Around the World in Eighty Days

Jules Verne, adapted for the stage by Toby Hulse
Arcola Theatre

Iain Ridley as Passepartout, Simon Snashall as Fix of the Yard and Matt Odell as Phileas Fogg

Shakespeare’s Puck did it in forty minutes. Jules Verne gives his creation eighty days. Bradshaw’s rail and shipping timetables appear to show it could possible. Can intrepid traveller Phileas Fogg of 7 Savile Row really do it and win the £20,000 bet he makes at the Reform Club on 1 October 1872?

He faces almost as big a challenge as that adapter Toby Hulme and director Owen Calvert-Lyons take on in telling the story with minimum resources and a cast of just three to that most demanding of audiences: young children. Like Mr Fogg, they pull it off with style and elan.

It begins with a bank robbery. The burglar, surprised by a policeman, shoots him dead. This got a mixture of gasps and laughter from the school party I saw it with, an immediate response that got things off to a good start.

Honest-looking, well-turned out Mr Fogg, with his good teeth and open manner, is accompanied by his newly-acquired French valet Mr Passepartout who has been so long away from France he’s lost his accent. Hot in their pursuit is detective Fix of Scotland Yard, a man with a sixth sense that can immediately identify a criminal. He thinks Fogg’s the man who robbed the bank. He exactly fits a witness’s description and those good teeth are always a super criminal’s trademark.

Matt Odell is a gentlemanly Fogg, Iain Ridley gives Passepartout, who cannot tell a lie (“and that’s the truth”) the innocent honesty of Michael Crawford’s Spencer and Simon Snashall is not only strong on dogged determination as Fix but takes on much of the exposition and explanation as well as adding an Indian princess to his repertoire—though with more than twenty characters to play between them there’s quite a lot of doubling going on which in itself becomes a bit of a running gag.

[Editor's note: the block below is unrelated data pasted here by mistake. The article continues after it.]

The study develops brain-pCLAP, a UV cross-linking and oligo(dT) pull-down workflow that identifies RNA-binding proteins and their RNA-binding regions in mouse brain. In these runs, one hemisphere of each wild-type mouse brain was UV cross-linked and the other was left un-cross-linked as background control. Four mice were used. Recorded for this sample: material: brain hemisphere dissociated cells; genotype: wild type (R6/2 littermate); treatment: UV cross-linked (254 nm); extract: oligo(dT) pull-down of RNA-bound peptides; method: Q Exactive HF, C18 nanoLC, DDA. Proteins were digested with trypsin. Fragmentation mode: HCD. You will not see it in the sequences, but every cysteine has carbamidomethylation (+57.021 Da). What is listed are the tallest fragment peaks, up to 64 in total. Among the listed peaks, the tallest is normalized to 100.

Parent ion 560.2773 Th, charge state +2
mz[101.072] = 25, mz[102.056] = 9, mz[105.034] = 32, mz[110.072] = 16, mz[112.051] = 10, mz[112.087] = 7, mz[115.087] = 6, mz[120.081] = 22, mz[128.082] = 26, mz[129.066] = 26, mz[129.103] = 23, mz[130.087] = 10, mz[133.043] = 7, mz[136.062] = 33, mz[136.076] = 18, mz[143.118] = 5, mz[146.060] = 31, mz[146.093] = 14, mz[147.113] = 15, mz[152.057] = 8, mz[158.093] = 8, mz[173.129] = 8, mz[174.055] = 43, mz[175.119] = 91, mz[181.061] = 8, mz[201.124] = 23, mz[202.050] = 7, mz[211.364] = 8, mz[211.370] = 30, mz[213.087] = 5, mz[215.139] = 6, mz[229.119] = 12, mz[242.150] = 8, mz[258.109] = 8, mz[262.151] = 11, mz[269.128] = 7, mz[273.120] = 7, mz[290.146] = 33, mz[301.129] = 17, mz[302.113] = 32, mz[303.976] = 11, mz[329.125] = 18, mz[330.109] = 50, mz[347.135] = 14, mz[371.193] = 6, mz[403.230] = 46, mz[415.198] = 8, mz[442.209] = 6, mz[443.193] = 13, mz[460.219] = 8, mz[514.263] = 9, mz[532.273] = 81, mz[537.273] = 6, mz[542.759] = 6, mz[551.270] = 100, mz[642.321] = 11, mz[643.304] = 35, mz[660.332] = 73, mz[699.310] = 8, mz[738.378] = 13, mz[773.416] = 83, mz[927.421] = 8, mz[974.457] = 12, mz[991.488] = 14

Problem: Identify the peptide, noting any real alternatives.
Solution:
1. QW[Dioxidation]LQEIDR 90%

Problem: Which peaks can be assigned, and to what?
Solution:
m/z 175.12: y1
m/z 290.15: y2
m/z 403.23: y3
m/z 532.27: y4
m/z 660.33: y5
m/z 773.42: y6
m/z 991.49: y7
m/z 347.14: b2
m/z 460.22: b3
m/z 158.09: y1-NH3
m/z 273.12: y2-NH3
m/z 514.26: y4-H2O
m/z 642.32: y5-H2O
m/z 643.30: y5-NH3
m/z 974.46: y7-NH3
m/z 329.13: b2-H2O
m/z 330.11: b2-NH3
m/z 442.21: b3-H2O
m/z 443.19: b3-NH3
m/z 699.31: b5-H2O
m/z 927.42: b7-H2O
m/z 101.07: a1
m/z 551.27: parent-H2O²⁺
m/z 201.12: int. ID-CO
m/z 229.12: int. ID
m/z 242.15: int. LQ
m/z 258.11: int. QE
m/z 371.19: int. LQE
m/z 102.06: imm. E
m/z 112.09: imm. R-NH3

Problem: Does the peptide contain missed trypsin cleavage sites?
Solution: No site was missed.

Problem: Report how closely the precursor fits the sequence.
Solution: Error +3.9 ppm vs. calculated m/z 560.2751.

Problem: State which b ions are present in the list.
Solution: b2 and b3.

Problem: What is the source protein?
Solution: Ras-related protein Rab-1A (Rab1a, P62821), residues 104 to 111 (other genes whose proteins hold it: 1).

Designer Amy Yardley provides a carpeted platform and a backing screen made up of six demountable panels in which sections can be changed by the cast to create London club, ship’s cabins, train compartments, consular offices, ticket counters, restaurants, grand hotels, border controls and even a funeral pyre. At least she doesn’t have to get them into the basket of a hot air balloon (that was an invention of the Mike Fisher movie), though others do repeatedly suggest it, dismissed by Fogg as being too uncontrollable. “Straight on!” is his motto, but perhaps on another occasion…

There are other repeated features that the young audience laps up and even start an unsolicited chanting, while a lesson in time zones becomes another comic contrivance.

The style embraces music hall and balletic storms and Keystone Cops chases but they can deliver them all as they push on the story. In no time the trio have got to Suez via a succession of puffing locomotives and other transport effects, portholes and lifebelts.

Occasionally there’s a slow pace to savour something funny but then it can take off in a madcap way, like when they all strip off to underpants to feed more fuel into a steamship's boiler—well, this is aimed at 7+ age group! But it is fun for adults too.

Performance times are geared to school groups and families on Saturday when there is also an evening performance. After having been sold out there are still tickets available for the last days of the run.

Reviewer: Howard Loxton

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